Re: [Clips] Escaping Password Purgatory

2005-08-04 Thread Ian Grigg
(probably Firefox): http://crypto.stanford.edu/PwdHash/ iang -- Advances in Financial Cryptography, Issue 2: https://www.financialcryptography.com/mt/archives/000498.html Mark Stiegler, An Introduction to Petname Systems Nick Szabo, Scarce Objects Ian Grigg, Triple Entry Accounting

Re: Ostiary

2005-08-02 Thread Ian Grigg
://www.financialcryptography.com/mt/archives/000498.html Mark Stiegler, An Introduction to Petname Systems Nick Szabo, Scarce Objects Ian Grigg, Triple Entry Accounting - The Cryptography Mailing List Unsubscribe by sending unsubscribe

Re: ID theft -- so what?

2005-07-15 Thread Ian Grigg
-- Advances in Financial Cryptography, Issue 2: https://www.financialcryptography.com/mt/archives/000498.html Mark Stiegler, An Introduction to Petname Systems Nick Szabo, Scarce Objects Ian Grigg, Triple Entry Accounting

Re: ID theft -- so what?

2005-07-14 Thread Ian Grigg
Szabo, Scarce Objects Ian Grigg, Triple Entry Accounting - The Cryptography Mailing List Unsubscribe by sending unsubscribe cryptography to [EMAIL PROTECTED]

Re: ID theft -- so what?

2005-07-14 Thread Ian Grigg
(Dan, in answer to your question on certs, below.) On Thursday 14 July 2005 14:19, Perry E. Metzger wrote: Ian Grigg [EMAIL PROTECTED] writes: It's 2005, PKI doesn't work, the horse is dead. He's not proposing PKI, but nymous accounts. The account is the asset, the key is the owner

Re: the limits of crypto and authentication

2005-07-11 Thread Ian Grigg
Szabo, Scarce Objects Ian Grigg, Triple Entry Accounting - The Cryptography Mailing List Unsubscribe by sending unsubscribe cryptography to [EMAIL PROTECTED]

Re: the limits of crypto and authentication

2005-07-09 Thread Ian Grigg
Cryptography, Issue 2: https://www.financialcryptography.com/mt/archives/000498.html Mark Stiegler, An Introduction to Petname Systems Nick Szabo, Scarce Objects Ian Grigg, Triple Entry Accounting - The Cryptography Mailing List

Re: AES timing attacks, why not whiten the implementation?

2005-06-24 Thread Ian Grigg
: https://www.financialcryptography.com/mt/archives/000458.html Daniel Nagy, On Secure Knowledge-Based Authentication Adam Shostack, Avoiding Liability: An Alternative Route to More Secure Products Ian Grigg, Pareto-Secure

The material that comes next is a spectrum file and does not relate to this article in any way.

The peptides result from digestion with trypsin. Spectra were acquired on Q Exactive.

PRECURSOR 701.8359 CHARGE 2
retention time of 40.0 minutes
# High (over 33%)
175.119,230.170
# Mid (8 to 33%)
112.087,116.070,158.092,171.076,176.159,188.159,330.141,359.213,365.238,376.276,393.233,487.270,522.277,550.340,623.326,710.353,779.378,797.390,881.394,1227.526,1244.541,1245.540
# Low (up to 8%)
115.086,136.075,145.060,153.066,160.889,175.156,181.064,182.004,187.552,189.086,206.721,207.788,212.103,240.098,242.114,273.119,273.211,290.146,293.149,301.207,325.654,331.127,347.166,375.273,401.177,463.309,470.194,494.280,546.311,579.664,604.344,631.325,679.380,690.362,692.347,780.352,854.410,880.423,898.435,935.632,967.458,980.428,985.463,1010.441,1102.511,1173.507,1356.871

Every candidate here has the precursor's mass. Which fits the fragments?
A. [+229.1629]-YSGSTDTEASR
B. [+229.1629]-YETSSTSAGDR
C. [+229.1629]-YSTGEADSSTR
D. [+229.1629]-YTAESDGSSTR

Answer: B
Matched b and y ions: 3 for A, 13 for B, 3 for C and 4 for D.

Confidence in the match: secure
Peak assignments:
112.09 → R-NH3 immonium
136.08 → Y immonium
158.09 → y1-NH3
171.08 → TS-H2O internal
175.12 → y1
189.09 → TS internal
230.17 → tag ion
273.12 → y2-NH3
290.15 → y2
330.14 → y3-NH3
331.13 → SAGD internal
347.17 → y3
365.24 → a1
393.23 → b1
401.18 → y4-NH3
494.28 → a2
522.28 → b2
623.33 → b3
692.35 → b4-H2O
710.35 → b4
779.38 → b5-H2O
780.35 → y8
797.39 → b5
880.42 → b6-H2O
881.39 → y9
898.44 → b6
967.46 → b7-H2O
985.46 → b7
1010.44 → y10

WYTM - but what if it was true?

2005-06-22 Thread Ian Grigg
, Issue 1: https://www.financialcryptography.com/mt/archives/000458.html Daniel Nagy, On Secure Knowledge-Based Authentication Adam Shostack, Avoiding Liability: An Alternative Route to More Secure Products Ian Grigg, Pareto-Secure

Re: AES cache timing attack

2005-06-21 Thread Ian Grigg
: An Alternative Route to More Secure Products Ian Grigg, Pareto-Secure - The Cryptography Mailing List Unsubscribe by sending unsubscribe cryptography to [EMAIL PROTECTED]

Re: Cryptography Research wants piracy speed bump on HD DVDs

2004-12-22 Thread Ian Grigg
What CR does instead is much simpler and more direct. It tries to cut off any player that has been used for mass piracy. Let me get this right. ... When a pirate makes a copy of a film encoded as SPDC, the output file is cryptographically bound to a set of player decryption keys. So it is

Re: 3DES performance

2004-12-08 Thread Ian Grigg
Hi, I'm working on a project for a company that involves the use of 3DES. They have asked me to find out what the overheads are for encrypting a binary file. There will be quite a lot of traffic coming in (in the region of hundreds of thousands of files per hour). Has anyone got any figures

Re: SSL/TLS passive sniffing

2004-11-30 Thread Ian Grigg
Ben raises an interesting thought: There was some question about whether this is possible for connections that use client-certs, since it looks to me from the spec that those connections should be using one of the Diffie Hellman cipher suites, which is obviously not vulnerable to a passive

Re: SSL/TLS passive sniffing

2004-11-30 Thread Ian Grigg
Ian Grigg writes: I note that disctinction well! Certificate based systems are totally vulnerable to a passive sniffing attack if the attacker can get the key. Whereas Diffie Hellman is not, on the face of it. Very curious... No, that is not accurate. Diffie-Hellman is also insecure

Re: Your source code, for sale

2004-11-18 Thread Ian Grigg